While night driving can be a risky activity almost anytime, throw in some hazardous weather conditions and the danger increases even more. Getting behind the wheel at night during the winter months can often result in some white knuckle trips, no matter how short. Whether you’re dealing with high winds, heavy rain, or snow – if you’re driving at night – you have to adjust your driving, accordingly, or factors like decreased visibility, along with treacherous conditions, can multiply your odds of an accident. And, that could only lead to one thing – higher auto insurance rates.
There’s absolutely nothing wrong with being a little extra cautious in order to keep you safer while driving at night. Your life, the lives of your family members, and those of other drivers could depend on it. If you normally don’t believe it until you see it – here are a few facts for you to digest: according to the National Safety Commission (NSC), despite nighttime driving accounting for only 23 percent of vehicle miles traveled during the day, over 50 percent of all recorded fatalities for vehicle occupants 16 years of age and older occur between the hours of 6 p.m. and 6 a.m. And, those aren’t even winter night driving statistics.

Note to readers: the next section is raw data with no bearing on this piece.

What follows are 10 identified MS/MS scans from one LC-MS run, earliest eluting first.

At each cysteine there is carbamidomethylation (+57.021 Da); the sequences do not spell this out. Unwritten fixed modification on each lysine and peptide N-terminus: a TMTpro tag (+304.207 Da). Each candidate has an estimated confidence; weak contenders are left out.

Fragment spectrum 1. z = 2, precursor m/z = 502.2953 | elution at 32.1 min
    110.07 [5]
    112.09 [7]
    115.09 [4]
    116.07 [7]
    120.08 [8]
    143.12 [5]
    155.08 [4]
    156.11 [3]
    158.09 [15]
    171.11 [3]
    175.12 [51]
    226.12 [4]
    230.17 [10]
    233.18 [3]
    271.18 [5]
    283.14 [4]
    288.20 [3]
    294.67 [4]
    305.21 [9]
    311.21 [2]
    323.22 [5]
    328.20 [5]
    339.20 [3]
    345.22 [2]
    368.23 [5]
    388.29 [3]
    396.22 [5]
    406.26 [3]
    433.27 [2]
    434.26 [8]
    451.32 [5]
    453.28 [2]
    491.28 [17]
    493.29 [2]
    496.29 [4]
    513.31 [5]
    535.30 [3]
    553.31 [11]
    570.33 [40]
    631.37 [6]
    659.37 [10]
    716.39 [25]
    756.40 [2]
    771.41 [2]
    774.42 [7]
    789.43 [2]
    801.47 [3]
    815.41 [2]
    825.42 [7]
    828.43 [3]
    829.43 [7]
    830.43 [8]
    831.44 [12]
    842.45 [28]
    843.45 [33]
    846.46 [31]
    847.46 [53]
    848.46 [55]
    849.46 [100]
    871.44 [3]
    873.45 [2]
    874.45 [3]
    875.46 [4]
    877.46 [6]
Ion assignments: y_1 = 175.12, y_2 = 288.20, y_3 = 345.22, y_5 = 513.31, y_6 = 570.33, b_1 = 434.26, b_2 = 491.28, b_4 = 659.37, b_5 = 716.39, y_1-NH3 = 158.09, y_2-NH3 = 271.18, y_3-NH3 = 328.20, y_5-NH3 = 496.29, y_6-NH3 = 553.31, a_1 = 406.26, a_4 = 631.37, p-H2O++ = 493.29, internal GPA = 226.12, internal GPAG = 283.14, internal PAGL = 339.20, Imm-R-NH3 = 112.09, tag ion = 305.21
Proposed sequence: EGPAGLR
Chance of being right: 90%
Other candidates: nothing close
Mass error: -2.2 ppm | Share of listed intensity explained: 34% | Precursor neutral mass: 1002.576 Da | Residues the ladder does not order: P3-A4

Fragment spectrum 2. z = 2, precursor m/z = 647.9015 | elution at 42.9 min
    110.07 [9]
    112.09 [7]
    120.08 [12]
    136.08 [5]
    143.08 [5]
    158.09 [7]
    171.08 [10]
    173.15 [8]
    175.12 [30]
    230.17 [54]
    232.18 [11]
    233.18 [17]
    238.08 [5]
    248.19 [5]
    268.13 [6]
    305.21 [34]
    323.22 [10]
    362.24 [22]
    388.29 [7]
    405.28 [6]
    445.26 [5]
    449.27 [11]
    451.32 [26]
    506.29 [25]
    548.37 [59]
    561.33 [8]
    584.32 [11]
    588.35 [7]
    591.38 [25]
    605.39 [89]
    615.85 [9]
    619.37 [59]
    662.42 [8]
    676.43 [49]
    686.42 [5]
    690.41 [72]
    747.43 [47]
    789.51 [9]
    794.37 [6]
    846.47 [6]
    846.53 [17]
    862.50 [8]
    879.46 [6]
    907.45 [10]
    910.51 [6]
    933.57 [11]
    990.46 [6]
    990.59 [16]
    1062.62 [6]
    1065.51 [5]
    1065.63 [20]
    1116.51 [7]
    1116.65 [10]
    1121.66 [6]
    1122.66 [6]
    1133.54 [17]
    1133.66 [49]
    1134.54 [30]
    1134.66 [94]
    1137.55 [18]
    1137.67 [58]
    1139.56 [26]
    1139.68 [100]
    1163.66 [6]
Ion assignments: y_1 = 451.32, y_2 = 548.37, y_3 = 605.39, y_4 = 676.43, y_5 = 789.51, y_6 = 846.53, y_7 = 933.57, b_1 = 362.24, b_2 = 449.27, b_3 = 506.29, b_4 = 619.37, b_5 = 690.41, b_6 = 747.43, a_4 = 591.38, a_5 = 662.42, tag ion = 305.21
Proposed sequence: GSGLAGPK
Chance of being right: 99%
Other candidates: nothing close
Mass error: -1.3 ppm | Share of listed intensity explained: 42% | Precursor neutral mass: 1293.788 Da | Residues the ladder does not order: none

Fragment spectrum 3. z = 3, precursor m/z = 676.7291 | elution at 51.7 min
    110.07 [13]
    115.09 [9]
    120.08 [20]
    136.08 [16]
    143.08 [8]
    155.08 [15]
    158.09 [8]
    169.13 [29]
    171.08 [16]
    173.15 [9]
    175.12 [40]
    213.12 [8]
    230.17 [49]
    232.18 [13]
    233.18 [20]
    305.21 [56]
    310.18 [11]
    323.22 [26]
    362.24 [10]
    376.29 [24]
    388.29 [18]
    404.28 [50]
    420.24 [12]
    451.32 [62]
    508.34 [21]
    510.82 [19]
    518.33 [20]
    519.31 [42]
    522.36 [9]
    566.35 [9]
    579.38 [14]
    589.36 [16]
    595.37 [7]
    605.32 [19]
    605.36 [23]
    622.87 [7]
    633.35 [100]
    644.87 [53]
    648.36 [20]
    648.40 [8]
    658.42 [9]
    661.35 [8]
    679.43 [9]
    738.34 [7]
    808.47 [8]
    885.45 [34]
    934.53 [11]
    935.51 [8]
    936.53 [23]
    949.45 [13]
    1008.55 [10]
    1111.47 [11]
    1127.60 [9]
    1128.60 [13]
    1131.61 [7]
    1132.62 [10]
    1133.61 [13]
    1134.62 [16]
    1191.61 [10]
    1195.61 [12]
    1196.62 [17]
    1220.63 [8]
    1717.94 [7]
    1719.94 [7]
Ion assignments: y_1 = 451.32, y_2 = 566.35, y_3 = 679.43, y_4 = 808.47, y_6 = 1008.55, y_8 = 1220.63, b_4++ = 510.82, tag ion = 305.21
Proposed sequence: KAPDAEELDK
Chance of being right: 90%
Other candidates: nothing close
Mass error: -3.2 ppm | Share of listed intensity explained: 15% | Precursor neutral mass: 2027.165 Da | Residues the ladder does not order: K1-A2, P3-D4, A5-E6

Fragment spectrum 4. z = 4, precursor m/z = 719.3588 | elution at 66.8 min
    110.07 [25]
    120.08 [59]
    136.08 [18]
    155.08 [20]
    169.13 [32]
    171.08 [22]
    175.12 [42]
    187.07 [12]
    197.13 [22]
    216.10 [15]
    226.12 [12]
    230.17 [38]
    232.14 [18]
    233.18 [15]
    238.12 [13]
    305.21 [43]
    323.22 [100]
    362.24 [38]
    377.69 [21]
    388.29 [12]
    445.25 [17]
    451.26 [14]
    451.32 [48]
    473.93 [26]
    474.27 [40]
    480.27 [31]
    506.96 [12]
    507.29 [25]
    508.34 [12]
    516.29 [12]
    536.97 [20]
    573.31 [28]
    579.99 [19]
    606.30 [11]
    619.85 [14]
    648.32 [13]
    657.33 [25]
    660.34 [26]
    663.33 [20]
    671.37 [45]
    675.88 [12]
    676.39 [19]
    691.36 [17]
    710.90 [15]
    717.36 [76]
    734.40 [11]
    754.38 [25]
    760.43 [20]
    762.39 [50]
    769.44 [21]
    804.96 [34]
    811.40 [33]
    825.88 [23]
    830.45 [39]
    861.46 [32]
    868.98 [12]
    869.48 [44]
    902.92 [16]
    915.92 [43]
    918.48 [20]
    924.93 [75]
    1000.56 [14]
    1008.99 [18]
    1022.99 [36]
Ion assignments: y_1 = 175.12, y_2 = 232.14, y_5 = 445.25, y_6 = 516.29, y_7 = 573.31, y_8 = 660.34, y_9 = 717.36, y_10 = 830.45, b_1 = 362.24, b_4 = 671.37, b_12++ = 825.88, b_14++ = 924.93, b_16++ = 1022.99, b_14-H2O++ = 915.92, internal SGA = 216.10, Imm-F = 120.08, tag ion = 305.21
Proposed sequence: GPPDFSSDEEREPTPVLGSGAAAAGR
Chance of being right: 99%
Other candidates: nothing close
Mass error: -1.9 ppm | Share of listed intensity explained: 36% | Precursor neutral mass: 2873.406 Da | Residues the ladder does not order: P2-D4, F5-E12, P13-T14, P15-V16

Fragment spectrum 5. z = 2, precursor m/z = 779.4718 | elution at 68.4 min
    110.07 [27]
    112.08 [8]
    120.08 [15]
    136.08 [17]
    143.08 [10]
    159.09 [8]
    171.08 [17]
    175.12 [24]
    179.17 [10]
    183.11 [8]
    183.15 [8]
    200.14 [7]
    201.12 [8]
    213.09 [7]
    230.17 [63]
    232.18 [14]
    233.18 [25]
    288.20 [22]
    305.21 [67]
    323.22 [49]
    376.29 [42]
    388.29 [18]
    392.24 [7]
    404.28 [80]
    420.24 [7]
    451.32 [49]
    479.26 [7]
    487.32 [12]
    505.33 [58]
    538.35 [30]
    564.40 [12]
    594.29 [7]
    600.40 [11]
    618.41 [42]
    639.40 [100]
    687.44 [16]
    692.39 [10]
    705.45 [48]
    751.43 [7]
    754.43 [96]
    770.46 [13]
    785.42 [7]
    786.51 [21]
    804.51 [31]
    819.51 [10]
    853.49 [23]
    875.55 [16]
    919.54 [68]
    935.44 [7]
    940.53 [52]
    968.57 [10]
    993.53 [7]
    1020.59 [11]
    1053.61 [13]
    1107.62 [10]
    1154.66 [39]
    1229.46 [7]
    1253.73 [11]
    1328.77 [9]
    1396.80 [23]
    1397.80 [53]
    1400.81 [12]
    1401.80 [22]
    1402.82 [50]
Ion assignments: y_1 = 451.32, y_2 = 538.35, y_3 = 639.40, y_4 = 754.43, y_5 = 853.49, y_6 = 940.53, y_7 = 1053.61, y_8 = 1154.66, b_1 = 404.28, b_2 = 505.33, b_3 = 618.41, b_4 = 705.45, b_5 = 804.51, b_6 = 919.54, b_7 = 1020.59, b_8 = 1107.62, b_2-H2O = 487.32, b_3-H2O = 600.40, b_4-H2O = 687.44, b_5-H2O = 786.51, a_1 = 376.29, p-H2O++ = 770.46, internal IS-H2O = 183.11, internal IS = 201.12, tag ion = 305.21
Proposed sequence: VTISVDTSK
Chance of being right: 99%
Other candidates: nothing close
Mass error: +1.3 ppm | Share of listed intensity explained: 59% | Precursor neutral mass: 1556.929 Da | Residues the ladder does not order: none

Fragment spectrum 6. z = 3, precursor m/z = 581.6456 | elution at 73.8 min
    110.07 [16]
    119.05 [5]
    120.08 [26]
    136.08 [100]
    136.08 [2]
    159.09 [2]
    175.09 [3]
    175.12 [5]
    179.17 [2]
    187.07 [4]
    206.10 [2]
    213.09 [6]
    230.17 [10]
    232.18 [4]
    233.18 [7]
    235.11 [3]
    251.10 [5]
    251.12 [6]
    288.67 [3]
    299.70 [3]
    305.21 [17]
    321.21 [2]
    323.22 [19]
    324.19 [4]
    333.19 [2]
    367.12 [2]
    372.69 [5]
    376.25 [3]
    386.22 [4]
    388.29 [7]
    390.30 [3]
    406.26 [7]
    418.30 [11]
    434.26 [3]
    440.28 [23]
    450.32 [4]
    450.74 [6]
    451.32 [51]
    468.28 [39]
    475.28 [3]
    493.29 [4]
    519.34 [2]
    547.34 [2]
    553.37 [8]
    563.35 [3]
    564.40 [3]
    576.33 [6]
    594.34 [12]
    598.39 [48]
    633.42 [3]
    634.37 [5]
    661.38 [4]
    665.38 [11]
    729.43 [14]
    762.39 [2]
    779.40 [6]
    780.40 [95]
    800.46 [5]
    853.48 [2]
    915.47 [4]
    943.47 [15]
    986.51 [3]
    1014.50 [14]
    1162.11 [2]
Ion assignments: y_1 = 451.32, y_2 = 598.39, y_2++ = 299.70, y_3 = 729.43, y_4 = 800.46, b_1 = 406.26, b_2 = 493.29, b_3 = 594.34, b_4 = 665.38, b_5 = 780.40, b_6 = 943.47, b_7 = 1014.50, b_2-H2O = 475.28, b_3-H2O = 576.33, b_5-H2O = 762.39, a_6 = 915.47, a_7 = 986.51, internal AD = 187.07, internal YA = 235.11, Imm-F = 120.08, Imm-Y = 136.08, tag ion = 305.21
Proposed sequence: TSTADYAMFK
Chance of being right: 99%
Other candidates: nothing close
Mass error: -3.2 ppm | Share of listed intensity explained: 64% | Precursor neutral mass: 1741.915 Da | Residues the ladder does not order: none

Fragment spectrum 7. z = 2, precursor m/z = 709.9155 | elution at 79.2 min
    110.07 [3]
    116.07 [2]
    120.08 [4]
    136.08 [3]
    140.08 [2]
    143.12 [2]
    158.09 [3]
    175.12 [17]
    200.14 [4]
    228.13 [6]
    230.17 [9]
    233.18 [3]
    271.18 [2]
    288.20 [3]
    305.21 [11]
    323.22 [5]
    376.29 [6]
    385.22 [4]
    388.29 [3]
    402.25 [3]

Of course, the more awareness you have…the better off you’ll be. But, this isn’t like finding the cheapest auto insurance. It’s important to take the hazards of night driving seriously, so you don’t become the victim of an avoidable accident. Below a few bits of information you may want to consider to lower your risk:
• Be aware of diminished vision – In case you haven’t noticed, your eyes work differently at night than in the daylight. Although at night your peripheral vision improves minimally, focusing on objects ahead, especially on a rain-slickened road. With the reflection of headlights and taillights bouncing off the asphalt, anyone can have a problem seeing properly, regardless of age.
• Don’t get ahead of your headlights – This basically means you’re driving too fast for your headlights. Generally, you can’t see as far ahead at night. And, in a rain storm or shortly after, when the asphalt reflects every light out there, center lines can be extremely hard to see, thereby, increasing your odds of an accident. Also, keep in mind that on wet pavement, should a dangerous situation suddenly appear on the road in front of you, it could very well be too late to take evasive action to…